I decided to print some clamps to attach the CNC board to the 3D print board. I added some duct take to the bottom of the CNC board to give it some grip. With that they work. Can’t even get bed to budge.
Will make some clamps for attaching Laser plates to 3D print bed next.
I’m just getting started and glad I read your post rather than starting a duplicate. I love the simplicity of your solution & have ordered the magnets.
This close to Christmas they may not arrive until sometime next week but intend to implement solution as soon as they arrive.
Thank you for your work.
I was actually just searching for whether there’s a problem with leaving the 3D bed on all the time, and just bolting the others on top of it.
The holes on the various beds obviously line up, so just using longer (M4?) bolts should do it. A magnet or a steel trip wouldn’t hurt, of course. I’m not thinking of a quick-change solution here - just trying to find a way of not having to unplug that d@mn heated bed every time I want to do laser or CNC. Speaking of, why is one of the two cables that is expected to be unplugged every time you change modes HARD-WIRED at one end? Let’s not get into the cable pinches and all that loveliness - why tf isn’t the heated-bed end of the cable a connector?
Anyways, the main worry I have for just leaving the 3D bed on is damage to the bed: either bending (due to CNC forces) or wear exposing the heating contacts (which seems to happen just by removing the magnetic sheet a bit). So maybe a bit of hardboard (aka Masonite) mounted between the 3D bed and the others?
The magnets do not work… Use 3D printed clamps
Maybe long M4 screws in four corners, then magnets to prevent movement for the rest of the bed? Fine for laser no doubt (except it doesn’t use the corner mounts points!), not sure about the CNC. Might make for wobble in the center.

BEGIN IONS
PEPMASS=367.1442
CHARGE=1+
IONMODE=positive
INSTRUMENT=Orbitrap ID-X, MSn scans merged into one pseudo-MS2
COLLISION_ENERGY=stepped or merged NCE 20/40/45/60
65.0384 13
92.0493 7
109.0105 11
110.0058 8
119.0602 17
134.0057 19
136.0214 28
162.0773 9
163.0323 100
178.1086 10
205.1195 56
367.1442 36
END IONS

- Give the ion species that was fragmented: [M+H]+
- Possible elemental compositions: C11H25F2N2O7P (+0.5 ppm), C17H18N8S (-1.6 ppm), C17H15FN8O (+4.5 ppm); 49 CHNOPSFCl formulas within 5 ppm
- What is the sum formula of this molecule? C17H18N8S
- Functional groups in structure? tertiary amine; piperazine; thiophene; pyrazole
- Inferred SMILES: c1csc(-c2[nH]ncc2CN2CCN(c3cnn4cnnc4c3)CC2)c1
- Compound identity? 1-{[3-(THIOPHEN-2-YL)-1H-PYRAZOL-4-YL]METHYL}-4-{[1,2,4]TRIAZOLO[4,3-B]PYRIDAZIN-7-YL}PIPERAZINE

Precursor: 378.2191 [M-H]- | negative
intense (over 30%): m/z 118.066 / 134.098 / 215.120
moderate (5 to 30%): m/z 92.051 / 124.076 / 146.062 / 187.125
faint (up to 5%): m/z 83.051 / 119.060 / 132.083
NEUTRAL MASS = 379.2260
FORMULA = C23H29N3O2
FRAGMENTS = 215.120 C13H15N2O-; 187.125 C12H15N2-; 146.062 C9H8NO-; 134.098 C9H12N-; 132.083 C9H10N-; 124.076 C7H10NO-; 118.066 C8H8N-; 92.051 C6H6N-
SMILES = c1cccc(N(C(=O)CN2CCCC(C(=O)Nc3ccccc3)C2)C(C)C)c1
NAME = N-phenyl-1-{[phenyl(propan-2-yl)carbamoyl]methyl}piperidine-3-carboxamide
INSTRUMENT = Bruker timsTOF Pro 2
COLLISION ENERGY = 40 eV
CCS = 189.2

Yeah experimented a bit with the heated bed magnets tonight. Not as powerful as one might hope.
It’s good to aim to have the CNC bed left on the machine as the ‘base’ level and the other beds ‘attached’ by whatever means when required.
Is there a heat transfer issue if the 3D printer heated bed when in direct contact with the CNC base if the CNC base is mounted permenantly as the lowest base?
This can also be helpful:
It’s been designed to hold a glass bed in place but works also wonderfully to held the printing surface ( when using high accelerations and speed ) or to keep any other plates to slip horizontally. And they just snap-on.
I’ve doing it for a while. Haven’t had any real issues. Over time the mdf does deform a bit because of the temperature making it a bit less flat. (in my case the corners going up or the center going up.) Depends on the temperatures used as well. the higher the temp, the sooner you’ll see this effect.
That being said, you are attaching a heater to a piece of wood and glue, which are by definition flammable. (Although it shouldn’t combust into flames at those temperatures).
Do note you should cut a small recessed area in the center where the temperature sensor of the heated bed is.